For the month of March , I will be participating in the Slice of Life Challenge (#sol19) sponsored by Two Writing Teachers. I will be slicing each day for 31 days inspired by my work as a literacy specialist and coach, my life, and my fellow bloggers.
Friday Follow(up) #sol19
March 22, 2019
He comes more willingly down. Eyes bright when they meet mine. A little more eager to find his book and his writing. A little less shy to ask if he can finish his chips or his cookies on the way down the hall. A little less defensive.
It’s been months since our get-togethers started. At first he would start each little time with I’m a really good reader.
Yes, I would say, I know you are. Doesn’t it help a little bit to have some quiet time to work on your reading and writing? I know it helps me.
He wasn’t buying it.
Then he rewrote his opinion piece… and he loved it. We typed it up. Can I take a copy of this home? he asked shyly. And one for my teacher?
We found a funny book we both loved, reading and talking about a chapter most days. That Sugar, she’s the kind of chicken that likes to be tricky.
But then just when everything was going smoothly, yesterday on his way out the door, we had this conversation.
This is the kind of work you can do when you’re reading. You’re the kind of reader who knows how have an idea about a character and then find evidence.
My teacher and I always work together.
This is the kind of work you’re ready to do on your own.
He stops in his tracks and turns to look me full in the face. I lean over so that our eyes meet.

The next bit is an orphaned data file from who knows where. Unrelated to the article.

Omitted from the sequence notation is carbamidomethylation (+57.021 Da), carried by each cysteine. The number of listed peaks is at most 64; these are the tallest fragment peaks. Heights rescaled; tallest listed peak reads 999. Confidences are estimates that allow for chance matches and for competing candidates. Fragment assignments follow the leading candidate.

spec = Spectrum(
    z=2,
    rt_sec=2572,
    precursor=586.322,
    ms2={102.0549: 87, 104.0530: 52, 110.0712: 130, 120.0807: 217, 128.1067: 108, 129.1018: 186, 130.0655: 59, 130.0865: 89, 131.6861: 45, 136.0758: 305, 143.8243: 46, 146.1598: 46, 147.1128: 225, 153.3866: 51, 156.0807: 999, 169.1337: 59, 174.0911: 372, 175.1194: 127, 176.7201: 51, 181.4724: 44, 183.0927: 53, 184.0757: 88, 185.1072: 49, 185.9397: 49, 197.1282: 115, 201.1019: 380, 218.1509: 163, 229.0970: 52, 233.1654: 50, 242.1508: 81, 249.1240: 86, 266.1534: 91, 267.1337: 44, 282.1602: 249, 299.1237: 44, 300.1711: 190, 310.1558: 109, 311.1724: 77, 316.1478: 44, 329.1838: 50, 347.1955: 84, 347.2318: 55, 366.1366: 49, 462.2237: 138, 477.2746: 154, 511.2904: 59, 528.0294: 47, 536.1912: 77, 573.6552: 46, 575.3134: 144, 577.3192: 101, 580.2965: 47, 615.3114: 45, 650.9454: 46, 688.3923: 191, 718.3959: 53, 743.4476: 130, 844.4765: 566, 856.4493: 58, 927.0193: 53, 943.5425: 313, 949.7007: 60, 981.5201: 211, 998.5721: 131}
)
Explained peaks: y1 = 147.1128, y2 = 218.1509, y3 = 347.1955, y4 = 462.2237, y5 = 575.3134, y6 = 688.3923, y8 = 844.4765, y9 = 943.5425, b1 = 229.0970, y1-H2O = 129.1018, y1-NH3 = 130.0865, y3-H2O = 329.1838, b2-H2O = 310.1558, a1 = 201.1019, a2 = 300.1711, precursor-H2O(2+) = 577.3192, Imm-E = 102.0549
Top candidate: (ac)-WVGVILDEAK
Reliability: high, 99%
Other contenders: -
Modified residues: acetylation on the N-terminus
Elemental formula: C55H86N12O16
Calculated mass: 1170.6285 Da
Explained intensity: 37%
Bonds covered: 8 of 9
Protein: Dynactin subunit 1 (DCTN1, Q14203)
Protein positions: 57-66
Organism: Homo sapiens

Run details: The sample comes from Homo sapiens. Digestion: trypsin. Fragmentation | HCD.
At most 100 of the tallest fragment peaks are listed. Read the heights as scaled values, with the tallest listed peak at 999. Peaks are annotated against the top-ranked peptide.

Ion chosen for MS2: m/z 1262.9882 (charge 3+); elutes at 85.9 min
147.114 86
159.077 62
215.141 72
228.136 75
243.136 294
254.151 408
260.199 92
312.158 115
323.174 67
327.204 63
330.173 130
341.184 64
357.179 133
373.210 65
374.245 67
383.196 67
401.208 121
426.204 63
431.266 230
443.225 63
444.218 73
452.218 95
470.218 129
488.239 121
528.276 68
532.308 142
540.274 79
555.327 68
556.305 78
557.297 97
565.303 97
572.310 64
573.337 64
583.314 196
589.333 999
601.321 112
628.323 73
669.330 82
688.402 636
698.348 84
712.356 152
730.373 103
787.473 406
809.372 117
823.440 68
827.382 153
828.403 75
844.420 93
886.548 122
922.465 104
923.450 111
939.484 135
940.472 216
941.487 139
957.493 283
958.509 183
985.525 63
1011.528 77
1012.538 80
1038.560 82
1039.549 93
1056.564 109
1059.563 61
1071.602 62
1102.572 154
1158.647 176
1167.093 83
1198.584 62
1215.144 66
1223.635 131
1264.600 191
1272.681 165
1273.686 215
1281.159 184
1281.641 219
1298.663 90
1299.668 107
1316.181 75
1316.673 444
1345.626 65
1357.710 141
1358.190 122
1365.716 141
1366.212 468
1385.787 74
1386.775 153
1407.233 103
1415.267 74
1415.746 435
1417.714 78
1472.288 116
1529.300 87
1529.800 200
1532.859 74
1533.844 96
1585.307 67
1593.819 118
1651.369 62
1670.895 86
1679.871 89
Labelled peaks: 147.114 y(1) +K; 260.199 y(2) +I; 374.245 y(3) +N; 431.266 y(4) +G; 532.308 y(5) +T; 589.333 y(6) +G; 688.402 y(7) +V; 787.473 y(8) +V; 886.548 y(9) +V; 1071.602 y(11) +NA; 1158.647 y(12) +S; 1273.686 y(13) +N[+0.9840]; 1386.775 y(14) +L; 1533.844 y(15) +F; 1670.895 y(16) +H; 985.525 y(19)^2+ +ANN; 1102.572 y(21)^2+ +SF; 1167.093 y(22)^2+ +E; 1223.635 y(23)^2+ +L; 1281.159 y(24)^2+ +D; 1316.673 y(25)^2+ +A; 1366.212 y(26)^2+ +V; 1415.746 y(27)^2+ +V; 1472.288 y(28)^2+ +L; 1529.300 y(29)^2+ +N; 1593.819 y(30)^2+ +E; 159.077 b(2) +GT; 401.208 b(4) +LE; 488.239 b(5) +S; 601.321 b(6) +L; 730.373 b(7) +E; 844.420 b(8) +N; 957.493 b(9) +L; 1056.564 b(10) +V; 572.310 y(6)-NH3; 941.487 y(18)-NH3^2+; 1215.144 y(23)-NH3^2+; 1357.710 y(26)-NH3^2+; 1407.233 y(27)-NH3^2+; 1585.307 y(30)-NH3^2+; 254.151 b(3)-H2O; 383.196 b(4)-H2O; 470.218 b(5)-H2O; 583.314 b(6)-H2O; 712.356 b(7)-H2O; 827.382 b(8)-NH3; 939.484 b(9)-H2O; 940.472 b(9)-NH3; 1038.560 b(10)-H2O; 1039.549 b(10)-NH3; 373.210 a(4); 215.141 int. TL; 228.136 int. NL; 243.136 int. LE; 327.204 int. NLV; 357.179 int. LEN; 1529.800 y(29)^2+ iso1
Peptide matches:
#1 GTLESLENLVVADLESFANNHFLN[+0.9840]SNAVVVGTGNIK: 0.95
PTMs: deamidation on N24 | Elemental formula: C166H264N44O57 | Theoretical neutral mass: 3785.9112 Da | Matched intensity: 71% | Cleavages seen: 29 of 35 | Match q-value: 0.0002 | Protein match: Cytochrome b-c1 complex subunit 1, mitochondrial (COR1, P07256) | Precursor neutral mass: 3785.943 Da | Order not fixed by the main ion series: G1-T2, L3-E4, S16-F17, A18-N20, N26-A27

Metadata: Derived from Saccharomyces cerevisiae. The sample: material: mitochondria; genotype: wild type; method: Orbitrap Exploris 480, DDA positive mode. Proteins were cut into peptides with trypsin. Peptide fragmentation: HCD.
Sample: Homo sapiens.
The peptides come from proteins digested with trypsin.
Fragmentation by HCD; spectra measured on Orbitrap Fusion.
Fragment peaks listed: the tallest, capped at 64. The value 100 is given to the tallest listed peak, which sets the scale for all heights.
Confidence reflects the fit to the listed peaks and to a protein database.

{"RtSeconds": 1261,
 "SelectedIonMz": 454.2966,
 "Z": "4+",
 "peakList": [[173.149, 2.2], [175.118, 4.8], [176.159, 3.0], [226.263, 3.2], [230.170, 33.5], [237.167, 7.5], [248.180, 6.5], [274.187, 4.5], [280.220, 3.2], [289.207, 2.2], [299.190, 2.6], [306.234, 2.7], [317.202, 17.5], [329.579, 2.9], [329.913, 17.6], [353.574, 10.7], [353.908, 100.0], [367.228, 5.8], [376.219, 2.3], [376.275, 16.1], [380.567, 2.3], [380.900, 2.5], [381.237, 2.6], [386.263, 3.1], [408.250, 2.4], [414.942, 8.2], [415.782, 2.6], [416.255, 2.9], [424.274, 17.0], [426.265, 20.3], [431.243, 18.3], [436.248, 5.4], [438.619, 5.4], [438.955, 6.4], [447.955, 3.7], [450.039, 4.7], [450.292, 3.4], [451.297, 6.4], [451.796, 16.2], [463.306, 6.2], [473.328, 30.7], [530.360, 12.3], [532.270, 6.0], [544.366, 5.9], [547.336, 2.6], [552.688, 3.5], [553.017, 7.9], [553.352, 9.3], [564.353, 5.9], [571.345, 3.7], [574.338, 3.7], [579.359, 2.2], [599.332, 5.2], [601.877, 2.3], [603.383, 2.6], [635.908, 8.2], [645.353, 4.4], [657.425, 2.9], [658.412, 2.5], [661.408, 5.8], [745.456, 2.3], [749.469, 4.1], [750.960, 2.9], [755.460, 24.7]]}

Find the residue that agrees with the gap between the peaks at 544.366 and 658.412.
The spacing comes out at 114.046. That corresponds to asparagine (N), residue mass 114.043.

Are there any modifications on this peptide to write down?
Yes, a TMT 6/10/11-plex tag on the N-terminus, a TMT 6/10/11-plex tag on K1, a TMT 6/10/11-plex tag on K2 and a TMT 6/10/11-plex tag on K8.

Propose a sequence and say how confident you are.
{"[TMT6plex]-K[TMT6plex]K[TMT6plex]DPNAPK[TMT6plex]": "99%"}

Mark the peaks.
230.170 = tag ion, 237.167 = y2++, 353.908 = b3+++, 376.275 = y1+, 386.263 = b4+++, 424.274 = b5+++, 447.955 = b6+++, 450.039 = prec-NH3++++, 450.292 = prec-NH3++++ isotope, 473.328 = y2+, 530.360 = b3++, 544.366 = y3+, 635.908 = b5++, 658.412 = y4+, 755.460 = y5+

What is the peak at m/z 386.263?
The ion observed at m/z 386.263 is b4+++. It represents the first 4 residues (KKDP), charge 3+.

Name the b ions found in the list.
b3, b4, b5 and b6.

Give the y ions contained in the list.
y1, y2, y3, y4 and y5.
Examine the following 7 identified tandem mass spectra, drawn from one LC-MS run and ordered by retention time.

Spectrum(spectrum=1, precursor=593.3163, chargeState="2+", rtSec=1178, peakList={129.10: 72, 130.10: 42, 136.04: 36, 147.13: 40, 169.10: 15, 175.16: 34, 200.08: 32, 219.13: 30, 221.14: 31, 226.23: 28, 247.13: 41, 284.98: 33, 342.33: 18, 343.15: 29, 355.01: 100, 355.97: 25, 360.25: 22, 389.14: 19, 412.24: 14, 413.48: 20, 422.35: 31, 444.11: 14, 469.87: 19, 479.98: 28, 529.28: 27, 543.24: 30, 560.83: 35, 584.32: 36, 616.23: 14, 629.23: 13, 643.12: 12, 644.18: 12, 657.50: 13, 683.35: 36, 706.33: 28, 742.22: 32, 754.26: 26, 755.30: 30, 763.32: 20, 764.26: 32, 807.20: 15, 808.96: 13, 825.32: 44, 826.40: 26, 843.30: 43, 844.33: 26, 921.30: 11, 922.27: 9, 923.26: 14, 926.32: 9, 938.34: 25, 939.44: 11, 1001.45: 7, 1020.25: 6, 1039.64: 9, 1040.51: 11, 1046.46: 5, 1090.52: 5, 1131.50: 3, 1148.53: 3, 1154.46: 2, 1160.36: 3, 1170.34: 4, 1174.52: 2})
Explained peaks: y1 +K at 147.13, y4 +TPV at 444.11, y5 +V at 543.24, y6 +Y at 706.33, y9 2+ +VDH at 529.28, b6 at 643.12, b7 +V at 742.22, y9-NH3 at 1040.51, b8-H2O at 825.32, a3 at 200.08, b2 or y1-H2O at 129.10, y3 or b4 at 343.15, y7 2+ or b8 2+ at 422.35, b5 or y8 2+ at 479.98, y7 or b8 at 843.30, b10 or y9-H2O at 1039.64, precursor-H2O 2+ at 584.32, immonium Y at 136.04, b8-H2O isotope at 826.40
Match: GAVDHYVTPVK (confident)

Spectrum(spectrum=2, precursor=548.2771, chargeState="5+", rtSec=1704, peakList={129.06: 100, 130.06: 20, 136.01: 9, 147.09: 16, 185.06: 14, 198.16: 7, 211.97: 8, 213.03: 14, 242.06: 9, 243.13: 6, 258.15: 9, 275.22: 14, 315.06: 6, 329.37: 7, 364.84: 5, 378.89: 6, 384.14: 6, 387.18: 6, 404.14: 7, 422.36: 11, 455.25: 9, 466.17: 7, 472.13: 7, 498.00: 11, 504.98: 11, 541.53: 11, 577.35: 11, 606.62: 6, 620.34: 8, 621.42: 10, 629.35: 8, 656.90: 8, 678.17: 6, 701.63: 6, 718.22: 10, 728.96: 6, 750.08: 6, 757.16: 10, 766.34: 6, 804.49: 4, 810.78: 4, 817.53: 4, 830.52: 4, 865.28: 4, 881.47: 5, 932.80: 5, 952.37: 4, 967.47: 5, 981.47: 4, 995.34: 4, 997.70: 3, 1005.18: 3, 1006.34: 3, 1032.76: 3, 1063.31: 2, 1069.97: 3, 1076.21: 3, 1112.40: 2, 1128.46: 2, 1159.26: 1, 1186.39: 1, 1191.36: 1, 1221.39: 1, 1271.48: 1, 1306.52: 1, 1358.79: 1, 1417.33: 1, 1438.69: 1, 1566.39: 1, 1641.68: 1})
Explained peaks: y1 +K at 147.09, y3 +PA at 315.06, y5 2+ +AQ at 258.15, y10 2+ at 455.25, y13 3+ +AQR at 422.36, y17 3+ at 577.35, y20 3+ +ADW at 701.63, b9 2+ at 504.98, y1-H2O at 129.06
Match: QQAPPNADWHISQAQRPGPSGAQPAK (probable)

My mom and dad think I’m really, really smart.
I also think you’re really, really smart kiddo(name withheld)
He smiled a little smile and was on his way.
But I wasn’t on my way. My heart ached and I felt sharp tears forming. Did he think he was coming to work with me because we (I) thought he wasn’t smart? This was terrible.
So today. I took a deep breath and went back to pick him up. I opened his classroom door and said, Why don’t you bring your writer’s notebook and your novel today?
He came willingly. He smiled up at me. We walked down to the literacy center talking about our day so far. When we sat down I asked him. Hey, kiddo (name withheld), I have been thinking about you telling me that your mom and dad think you’re smart yesterday. Why did you say that?
He turns. Those gorgeous brown eyes look at me with complete trust and honesty.
I just wanted you to know they think the same thing you do.
We smile at each other and get to work.
We are going to be just fine.